On Tuesday, calls for the resignation of three Los Angeles city council members who were caught on tape making racist comments in a meeting last year remained strong, as the revelations sparked an intense debate about racial rivalries and the sometimes-hidden battle to seize and hold political power in America’s second largest city.

Nury Martinez, president of the Los Angeles City Council, resigned and apologized Monday, saying she was ashamed of her racially offensive language in the meeting recording.

However, pressure is mounting for her to resign from the council completely, with some of the state’s top politicians, including Governor Gavin Newsom, US Senator Alex Padilla, and outgoing Los Angeles Mayor Eric Garcetti, urging her to “take responsibility.”

Politicians, Indigenous groups, and the state Democratic Party also demanded the resignations of two other council members who attended the meeting: Gil Cedillo and Kevin de León, a powerful player in California politics who ran unsuccessfully for mayor of Los Angeles and the Senate. On Monday, both men apologized but did not leave their seats.

Los Angeles County Federation of Labor president Ron Herrera, who also participated, resigned on Monday evening.

The profanity-laced audio recording of the October 2021 meeting shows Latino politicians and a labor leader discussing the city’s redistricting of council district boundaries, as well as the need to re-elect Latino members and protect economic interests within Latino districts.

It also shows Martinez making fun of a white councilman’s Black son, as well as Latino leaders crudely discussing Black voters and Indigenous residents of certain LA neighborhoods.

Herrera stressed the importance of exercising caution when dealing with a district represented by a Black councilman indicted on federal corruption charges. He warned that the Black community might see it as a “hostile takeover.”

The recording surfaced at a time when rude political discourse has become commonplace across the country, but in this case, members of the same party were involved, exposing power struggles in a changing city.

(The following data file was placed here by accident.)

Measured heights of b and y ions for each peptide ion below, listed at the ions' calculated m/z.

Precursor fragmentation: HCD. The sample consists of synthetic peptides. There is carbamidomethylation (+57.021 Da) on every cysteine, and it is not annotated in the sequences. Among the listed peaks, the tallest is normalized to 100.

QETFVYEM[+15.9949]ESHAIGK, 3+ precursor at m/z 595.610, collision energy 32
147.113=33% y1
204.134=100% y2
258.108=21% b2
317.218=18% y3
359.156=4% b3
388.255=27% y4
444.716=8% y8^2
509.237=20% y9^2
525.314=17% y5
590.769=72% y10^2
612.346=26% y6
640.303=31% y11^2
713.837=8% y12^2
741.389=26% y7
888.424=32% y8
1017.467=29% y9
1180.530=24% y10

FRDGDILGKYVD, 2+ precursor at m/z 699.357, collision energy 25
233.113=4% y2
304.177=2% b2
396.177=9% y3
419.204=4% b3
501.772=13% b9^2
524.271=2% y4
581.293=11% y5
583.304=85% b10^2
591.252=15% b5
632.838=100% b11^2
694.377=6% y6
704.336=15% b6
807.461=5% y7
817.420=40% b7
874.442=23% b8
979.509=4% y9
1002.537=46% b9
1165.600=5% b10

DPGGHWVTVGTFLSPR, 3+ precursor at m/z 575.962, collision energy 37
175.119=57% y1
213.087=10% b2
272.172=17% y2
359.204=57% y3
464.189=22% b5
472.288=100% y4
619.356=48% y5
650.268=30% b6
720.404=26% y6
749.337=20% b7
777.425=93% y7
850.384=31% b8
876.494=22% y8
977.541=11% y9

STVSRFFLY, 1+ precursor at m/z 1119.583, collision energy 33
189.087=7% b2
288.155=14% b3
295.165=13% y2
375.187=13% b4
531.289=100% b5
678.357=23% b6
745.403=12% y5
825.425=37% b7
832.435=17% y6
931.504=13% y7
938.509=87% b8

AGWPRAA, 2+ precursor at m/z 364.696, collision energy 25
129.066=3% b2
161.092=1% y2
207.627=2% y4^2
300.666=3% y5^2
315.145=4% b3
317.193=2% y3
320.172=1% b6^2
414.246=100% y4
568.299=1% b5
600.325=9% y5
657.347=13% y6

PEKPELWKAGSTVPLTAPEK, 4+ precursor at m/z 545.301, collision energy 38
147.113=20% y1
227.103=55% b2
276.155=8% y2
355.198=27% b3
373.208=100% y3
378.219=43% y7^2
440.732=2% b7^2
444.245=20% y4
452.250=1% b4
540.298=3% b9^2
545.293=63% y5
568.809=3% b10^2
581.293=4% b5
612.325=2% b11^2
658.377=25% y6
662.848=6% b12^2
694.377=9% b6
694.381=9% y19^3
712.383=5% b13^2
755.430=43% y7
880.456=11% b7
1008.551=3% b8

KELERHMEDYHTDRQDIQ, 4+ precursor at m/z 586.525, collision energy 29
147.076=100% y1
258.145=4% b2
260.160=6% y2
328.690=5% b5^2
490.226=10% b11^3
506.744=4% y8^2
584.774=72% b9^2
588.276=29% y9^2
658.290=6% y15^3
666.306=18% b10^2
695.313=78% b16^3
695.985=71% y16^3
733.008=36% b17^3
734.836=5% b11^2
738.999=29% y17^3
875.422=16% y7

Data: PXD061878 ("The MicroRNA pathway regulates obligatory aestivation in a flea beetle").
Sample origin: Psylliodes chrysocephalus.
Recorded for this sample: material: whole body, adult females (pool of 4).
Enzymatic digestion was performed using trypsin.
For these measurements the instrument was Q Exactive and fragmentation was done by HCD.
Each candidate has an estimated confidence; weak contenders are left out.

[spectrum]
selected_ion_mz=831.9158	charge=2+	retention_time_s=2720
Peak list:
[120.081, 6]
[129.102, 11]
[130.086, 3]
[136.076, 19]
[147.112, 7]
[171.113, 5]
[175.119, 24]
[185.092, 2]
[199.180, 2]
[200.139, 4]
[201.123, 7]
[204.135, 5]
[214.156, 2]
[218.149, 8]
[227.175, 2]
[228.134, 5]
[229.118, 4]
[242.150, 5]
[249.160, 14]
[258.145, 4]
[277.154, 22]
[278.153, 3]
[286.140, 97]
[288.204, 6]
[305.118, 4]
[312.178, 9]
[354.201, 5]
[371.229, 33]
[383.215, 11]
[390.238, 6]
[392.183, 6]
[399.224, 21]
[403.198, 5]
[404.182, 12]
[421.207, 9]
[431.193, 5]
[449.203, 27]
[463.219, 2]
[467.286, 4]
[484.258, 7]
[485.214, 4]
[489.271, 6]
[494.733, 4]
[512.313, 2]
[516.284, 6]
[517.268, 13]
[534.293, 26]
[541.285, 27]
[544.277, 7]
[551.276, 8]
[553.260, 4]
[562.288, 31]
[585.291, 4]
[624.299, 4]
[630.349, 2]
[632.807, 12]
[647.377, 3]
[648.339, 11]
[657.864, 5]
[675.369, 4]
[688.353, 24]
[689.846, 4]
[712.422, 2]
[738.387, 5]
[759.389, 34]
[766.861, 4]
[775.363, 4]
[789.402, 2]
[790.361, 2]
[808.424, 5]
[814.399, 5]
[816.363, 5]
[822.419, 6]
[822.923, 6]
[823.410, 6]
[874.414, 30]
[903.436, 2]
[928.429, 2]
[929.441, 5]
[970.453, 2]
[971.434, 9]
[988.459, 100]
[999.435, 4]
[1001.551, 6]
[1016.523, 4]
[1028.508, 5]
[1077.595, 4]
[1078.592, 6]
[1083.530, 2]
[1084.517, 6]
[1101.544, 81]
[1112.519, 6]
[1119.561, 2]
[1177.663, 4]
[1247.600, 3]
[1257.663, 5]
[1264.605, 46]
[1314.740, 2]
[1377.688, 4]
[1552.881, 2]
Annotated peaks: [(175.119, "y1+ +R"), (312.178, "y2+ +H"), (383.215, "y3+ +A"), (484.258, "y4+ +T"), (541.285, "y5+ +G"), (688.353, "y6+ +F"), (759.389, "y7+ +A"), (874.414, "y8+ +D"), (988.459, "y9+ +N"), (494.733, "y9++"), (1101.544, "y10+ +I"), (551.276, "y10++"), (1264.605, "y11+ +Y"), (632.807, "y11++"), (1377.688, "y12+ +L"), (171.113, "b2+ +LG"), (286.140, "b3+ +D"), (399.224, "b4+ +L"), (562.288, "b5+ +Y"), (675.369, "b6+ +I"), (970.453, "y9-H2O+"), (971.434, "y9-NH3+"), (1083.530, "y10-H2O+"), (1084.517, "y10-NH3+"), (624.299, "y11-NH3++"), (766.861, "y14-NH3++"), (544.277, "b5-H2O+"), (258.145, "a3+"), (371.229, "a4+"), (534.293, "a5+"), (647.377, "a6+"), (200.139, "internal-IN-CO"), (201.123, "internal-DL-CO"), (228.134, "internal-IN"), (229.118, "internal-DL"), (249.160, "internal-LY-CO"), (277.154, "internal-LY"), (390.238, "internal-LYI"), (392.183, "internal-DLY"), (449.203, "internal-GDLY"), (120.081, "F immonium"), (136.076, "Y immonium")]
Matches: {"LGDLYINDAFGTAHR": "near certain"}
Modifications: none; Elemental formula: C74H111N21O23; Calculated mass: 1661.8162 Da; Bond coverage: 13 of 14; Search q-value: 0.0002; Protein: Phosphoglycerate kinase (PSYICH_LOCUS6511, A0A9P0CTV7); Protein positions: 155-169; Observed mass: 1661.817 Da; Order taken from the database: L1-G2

Latinos make up roughly half of the population in Los Angeles. About 9% of the population is black.

In politics, black and Latino people frequently form alliances, but tensions and rivalries among groups divided by race, geography, partisanship, or religion have a long history in the city.

The racist language was “horrific,” according to Fernando Guerra of Loyola Marymount University’s Center for the Study of Los Angeles, but the recording highlighted the reality of politics. “You are not going to give it to someone else once you have it.”

“There is a political axiom that power is never given up; it is always taken,” he explained. Despite the hostility, “there has not been a single case of a Latino taking a Black seat in a significant position in LA,” such as congress or the legislature.

“Essentially, those two communities were vying for the same pie crumbs,” Michael Trujillo, a veteran Democratic consultant based in Los Angeles, explained.

Jaime Regalado, former executive director of California State University, Los Angeles’ Pat Brown Institute of Public Affairs, said the recording reveals the nature of political power struggles that often take place behind closed doors.

“What we hear on the tape is everybody else be damned,” he said, referring to the African American community.

“A lot of it stems from when Latinos first began to organize and gain political power.” “That meant breaking down the door to City Hall,” Regalado explained.

“Black politicians are attempting to safeguard what they have.” At the same time, given the growing Latino population, he said, “you can understand the Latino wishes for parity” on the council.

The squabble has engulfed the city’s mayoral election.

US Representative Karen Bass, who is running for mayor against fellow Democrat and billionaire developer Rick Caruso and could become the city’s first Black woman mayor, said the Latino council members were “stoking the divide between our city’s Black and Latino communities.” She also demanded that those involved resign.

Caruso has promised to address dysfunction at city hall, and the release of the recording may play into that message. He also demanded that those involved resign. He called it “a heartbreaking day”.